Conyers: Should Great be the enemy of Perfect?

Since when did “great” become the enemy of “perfect?”

I’ve been pondering that thought since protest demonstrators sat-in in the office of Rep. John Conyers (D-Mich.), a Founder and now the Dean of the Congressional Black Caucus, and Chairman of the House Judiciary Committee. The protestors, are angry that Chairman Conyers has not initiated impeachment proceedings against President George W. (for Worst in history) Bush, and his combination brain and gonads, Vice President Dick Cheney–also known as Darth Vader.

Get a life, protestors. John Conyers is a good man, and a great member of Congress, who deserves the respect and admiration of all Americans and all peace loving people on earth.

If you want to get in a lively conversation with lots and lots of opinions, just ask a group of music aficionados, “Who is the most important musician in Jazz?” So, I figured I was on pretty safe ground, when I wrote10 years ago, in a profile in Midwest Arts Magazine, that “John Conyers is the most important non-musician in Jazz.”

His contributions to American Classical Music are monumental; HR-57, the Act of Congress which proclaims Jazz to be an “American National Treasure,” and The American Classical Music. Of course there is the annual CBC Jazz concert which he has sponsored and hosted for more than two decades during the CBC’s Annual Legislative Weekend, and much, much more.

When I told Rep. Conyers about the quote he responded, “what do you mean non-musician?” He reminded me of the bass violin in his office, which he said he still plays. Nobody’s perfect!

So, I have taken to calling the Detroit CBC member: the John Coltrane, Miles Davis, Charlie Parker of Legislation and Social Justice, “Mr. J.C.” John Conyers.

Mr. J.C., as in JowCol, as in the author, no, the composer who’s been in The Vanguard of political thought in these troubled times for 50 years! For workers. For peace. For example, beginning in 1968 John Conyers introduced every year until it was enacted into law, legislation to make the Rev. Dr. Martin Luther King Jr.’s birthday a holiday. Mr. J.C. is the composer of that tune.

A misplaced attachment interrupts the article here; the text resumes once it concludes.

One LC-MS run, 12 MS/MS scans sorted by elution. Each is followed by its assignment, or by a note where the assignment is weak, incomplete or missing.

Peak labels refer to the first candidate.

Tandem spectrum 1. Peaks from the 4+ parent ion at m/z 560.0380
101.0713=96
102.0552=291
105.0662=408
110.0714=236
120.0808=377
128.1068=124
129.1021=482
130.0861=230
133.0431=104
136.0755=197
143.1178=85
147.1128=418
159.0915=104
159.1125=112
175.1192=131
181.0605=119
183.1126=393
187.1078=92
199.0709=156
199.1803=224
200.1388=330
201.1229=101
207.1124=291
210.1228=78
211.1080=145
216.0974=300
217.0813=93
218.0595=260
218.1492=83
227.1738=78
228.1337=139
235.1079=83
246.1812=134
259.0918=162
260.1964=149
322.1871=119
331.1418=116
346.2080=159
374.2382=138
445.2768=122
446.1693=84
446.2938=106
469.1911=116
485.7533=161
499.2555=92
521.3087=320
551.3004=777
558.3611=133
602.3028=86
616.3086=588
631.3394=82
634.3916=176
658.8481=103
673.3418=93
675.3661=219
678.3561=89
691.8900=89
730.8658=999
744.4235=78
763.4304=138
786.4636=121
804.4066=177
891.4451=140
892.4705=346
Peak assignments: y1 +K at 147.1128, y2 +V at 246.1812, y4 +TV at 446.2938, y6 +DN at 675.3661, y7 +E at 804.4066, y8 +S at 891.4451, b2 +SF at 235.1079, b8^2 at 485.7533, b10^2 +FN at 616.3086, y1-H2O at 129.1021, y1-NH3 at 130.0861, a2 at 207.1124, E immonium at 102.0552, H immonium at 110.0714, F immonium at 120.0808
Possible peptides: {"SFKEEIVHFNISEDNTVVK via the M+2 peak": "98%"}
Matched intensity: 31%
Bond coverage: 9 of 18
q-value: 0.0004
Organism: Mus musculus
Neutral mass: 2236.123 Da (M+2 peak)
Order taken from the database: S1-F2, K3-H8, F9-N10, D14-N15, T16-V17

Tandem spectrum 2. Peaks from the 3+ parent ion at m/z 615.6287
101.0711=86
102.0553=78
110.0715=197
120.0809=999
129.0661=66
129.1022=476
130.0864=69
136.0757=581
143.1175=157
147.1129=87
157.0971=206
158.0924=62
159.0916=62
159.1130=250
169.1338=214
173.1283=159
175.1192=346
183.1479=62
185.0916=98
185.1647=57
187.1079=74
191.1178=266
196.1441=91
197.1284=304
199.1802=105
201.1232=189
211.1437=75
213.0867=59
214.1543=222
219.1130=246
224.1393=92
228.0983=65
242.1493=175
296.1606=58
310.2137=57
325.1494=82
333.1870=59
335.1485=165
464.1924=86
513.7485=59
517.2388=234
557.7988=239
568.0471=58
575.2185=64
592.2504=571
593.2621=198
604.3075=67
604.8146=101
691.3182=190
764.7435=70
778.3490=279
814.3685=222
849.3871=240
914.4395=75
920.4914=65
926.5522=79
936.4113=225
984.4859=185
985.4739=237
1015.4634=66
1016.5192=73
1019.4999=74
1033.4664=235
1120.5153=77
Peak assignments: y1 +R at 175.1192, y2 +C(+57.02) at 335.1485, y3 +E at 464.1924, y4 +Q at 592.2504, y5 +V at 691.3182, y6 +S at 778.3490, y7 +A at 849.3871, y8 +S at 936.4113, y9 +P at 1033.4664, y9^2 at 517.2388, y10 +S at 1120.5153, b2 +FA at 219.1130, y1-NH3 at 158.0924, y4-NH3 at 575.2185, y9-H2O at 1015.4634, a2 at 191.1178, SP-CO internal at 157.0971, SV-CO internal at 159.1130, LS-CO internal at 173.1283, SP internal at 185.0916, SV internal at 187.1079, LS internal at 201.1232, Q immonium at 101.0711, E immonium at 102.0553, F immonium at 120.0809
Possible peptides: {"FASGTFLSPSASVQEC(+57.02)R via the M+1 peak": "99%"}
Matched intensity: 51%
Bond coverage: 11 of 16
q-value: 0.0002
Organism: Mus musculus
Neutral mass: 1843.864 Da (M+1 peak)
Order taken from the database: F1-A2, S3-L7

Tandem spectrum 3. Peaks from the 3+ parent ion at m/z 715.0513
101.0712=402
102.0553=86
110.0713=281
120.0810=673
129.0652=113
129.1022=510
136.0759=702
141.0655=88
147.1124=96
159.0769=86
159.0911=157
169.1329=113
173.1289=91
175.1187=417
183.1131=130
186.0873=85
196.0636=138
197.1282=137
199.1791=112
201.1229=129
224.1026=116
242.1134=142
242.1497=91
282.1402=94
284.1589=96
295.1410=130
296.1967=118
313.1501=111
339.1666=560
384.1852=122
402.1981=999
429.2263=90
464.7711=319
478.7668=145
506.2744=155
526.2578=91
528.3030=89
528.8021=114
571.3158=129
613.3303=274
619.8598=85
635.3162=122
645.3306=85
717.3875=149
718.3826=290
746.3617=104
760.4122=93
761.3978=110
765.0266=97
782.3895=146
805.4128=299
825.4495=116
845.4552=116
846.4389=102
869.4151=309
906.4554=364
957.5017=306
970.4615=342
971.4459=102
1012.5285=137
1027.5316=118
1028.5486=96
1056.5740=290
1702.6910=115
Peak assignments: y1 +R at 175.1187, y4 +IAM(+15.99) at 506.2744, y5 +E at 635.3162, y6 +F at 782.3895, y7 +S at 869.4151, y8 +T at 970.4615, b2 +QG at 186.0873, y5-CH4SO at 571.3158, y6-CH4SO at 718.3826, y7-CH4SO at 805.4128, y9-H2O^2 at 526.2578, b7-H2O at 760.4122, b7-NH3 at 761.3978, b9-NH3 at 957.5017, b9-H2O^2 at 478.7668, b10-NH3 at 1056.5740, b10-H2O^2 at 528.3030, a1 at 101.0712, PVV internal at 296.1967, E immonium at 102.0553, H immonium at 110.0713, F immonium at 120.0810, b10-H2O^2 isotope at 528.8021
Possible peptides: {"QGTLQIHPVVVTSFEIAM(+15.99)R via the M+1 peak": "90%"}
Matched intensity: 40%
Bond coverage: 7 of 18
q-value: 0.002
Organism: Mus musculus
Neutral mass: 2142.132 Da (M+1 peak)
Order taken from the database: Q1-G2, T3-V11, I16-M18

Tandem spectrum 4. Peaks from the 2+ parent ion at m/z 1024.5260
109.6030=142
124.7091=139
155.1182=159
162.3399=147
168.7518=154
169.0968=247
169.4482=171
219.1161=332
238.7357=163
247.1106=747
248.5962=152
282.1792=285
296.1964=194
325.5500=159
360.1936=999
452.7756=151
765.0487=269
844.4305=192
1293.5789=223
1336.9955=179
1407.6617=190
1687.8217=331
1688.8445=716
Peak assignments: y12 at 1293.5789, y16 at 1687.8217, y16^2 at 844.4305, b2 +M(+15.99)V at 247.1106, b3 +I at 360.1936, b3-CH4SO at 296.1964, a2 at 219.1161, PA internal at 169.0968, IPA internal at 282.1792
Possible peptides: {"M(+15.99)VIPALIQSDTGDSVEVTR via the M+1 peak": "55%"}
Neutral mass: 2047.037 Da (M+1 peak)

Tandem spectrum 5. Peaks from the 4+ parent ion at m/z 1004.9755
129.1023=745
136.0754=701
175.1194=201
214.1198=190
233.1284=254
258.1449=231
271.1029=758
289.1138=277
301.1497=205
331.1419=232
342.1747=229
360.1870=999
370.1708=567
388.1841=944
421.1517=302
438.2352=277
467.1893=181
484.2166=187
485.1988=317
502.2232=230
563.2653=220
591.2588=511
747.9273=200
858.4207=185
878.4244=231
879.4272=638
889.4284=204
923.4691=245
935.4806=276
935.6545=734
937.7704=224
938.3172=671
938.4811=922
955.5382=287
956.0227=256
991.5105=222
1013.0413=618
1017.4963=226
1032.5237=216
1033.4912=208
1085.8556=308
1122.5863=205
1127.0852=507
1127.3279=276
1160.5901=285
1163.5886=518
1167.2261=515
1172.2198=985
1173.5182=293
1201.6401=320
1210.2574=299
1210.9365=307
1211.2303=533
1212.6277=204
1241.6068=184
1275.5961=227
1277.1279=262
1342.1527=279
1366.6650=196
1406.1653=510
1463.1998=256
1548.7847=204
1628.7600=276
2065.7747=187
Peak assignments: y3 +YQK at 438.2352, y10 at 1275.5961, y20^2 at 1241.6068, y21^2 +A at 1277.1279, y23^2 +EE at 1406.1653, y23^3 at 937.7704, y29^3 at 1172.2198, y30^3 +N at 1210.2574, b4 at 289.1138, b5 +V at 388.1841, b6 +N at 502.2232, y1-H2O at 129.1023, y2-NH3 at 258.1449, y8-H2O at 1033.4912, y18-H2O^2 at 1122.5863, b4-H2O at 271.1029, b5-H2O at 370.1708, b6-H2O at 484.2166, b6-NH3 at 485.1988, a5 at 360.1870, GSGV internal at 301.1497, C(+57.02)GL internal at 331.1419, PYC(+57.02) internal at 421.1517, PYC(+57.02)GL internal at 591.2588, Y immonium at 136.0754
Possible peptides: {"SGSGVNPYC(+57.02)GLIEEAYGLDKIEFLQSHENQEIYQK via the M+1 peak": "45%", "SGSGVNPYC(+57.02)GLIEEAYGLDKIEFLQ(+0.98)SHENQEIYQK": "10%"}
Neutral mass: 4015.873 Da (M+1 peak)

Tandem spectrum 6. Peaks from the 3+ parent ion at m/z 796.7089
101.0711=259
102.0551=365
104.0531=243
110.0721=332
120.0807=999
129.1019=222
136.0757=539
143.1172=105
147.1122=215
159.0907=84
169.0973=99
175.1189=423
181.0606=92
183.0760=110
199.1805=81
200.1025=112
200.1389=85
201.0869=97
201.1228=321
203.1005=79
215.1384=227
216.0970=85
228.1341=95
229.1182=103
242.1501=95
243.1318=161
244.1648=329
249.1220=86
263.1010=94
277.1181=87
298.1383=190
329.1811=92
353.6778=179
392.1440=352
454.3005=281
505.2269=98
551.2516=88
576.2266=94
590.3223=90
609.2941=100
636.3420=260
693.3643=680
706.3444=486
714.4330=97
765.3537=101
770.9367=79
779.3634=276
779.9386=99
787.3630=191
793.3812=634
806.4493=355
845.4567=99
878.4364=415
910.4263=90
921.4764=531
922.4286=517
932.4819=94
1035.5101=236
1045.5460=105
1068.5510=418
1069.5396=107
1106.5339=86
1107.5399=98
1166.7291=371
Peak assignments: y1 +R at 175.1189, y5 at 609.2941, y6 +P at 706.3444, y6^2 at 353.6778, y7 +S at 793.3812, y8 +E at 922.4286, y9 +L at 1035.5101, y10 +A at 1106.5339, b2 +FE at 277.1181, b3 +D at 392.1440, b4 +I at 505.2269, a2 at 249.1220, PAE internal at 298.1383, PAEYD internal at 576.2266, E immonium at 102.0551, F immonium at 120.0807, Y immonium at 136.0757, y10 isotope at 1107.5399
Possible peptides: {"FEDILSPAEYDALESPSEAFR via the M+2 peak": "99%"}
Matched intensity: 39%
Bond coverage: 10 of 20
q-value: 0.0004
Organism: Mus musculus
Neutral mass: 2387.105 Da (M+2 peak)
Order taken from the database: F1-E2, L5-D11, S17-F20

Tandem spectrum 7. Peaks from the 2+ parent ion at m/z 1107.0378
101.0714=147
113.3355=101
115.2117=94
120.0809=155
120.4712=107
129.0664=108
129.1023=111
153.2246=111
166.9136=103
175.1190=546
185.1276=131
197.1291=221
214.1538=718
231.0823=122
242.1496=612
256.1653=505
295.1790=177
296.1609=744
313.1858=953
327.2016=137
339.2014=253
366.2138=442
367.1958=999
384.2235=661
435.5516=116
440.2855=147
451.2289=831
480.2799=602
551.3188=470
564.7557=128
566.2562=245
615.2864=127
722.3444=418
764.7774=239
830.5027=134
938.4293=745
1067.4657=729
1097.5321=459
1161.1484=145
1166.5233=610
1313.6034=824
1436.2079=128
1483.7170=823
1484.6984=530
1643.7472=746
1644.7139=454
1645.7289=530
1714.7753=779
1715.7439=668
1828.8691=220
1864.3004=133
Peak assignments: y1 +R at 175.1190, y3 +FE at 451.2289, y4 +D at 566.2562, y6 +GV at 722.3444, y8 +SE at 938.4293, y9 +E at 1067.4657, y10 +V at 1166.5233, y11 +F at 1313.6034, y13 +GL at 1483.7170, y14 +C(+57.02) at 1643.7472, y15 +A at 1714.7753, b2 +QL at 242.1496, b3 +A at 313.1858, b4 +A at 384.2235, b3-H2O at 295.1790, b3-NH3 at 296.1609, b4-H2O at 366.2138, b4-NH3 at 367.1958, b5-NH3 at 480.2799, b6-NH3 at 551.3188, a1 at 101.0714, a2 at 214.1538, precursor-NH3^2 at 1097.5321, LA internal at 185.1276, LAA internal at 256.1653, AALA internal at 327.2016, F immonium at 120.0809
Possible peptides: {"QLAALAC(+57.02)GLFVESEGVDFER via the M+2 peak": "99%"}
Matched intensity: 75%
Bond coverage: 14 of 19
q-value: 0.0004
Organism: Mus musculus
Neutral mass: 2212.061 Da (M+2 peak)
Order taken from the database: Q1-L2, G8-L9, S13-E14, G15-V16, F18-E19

But my first awareness of Rep. Conyers was in early 1973, when, as a member of the House Judiciary Committee, he called for the impeachment of President Richard Nixon. What I did not know, was that even as he forged the way in The Vanguard of political thought in that troubled time, he had already introduced a bill to make the Rev. Dr. Martin Luther King Jr.’s birthday a holiday, in five previous sessions of Congress.

John Conyers introduced that legislation every year until it was enacted and signed into law by President Reagan.

When civil rights icon Rosa Parks left Birmingham, she relocated in Detroit, where she was employed for more than 25 years, performing constituent service for Congressional Black Caucus founder, John Conyers. She never had to worry about a salary, or about health or dental insurance for the rest of her life, working in the office of John Conyers.

In 1987, the 100th anniversary year of the birth of The Hon. Marcus Mosiah Garvey, a Subcommitee of the House Judiciary Committee, chaires by John Conyers, held hearings to discover if Garvey deserves a pardon for the crimes for which he was fraudulently convicted by the U.S. government.Every year since then John Conyers has introduced HR-40, a commission to study the question of reparations owed by the United States to the descendants of slaves! Every year. Just like he did with the King Bill. He was right and courageous then. He’s right and courageous now. On Dec. 18, a Judiciary Subcommittee held hearings on that important proposal.

His voting record reflects enormous courage. John Conyers did not join the stampede of House members who voted in lock-step this year, 400-plus-members strong, to condemn Iranian President Ahmadinejad on phony trumped-up charges.

John Conyers did not join the stampede of House members who voted in lock-step last month, 400-plus-members strong, to authorize HR 1955 titled the Violent Radicalization and Homegrown Terrorism Prevention Act of 2007. This bill is one of the most blatant attacks against the Constitution yet, and actually defines thought crimes as homegrown terrorism.

He is a good man and a great member of Congress. One who shows a commitment to conscience, that I admire so much in him. He was the WPFW-FM, Pacifica Radio Peace and Justice Award Recipient on Dec. 15, Mr. John Conyers, Jr. of Michigan.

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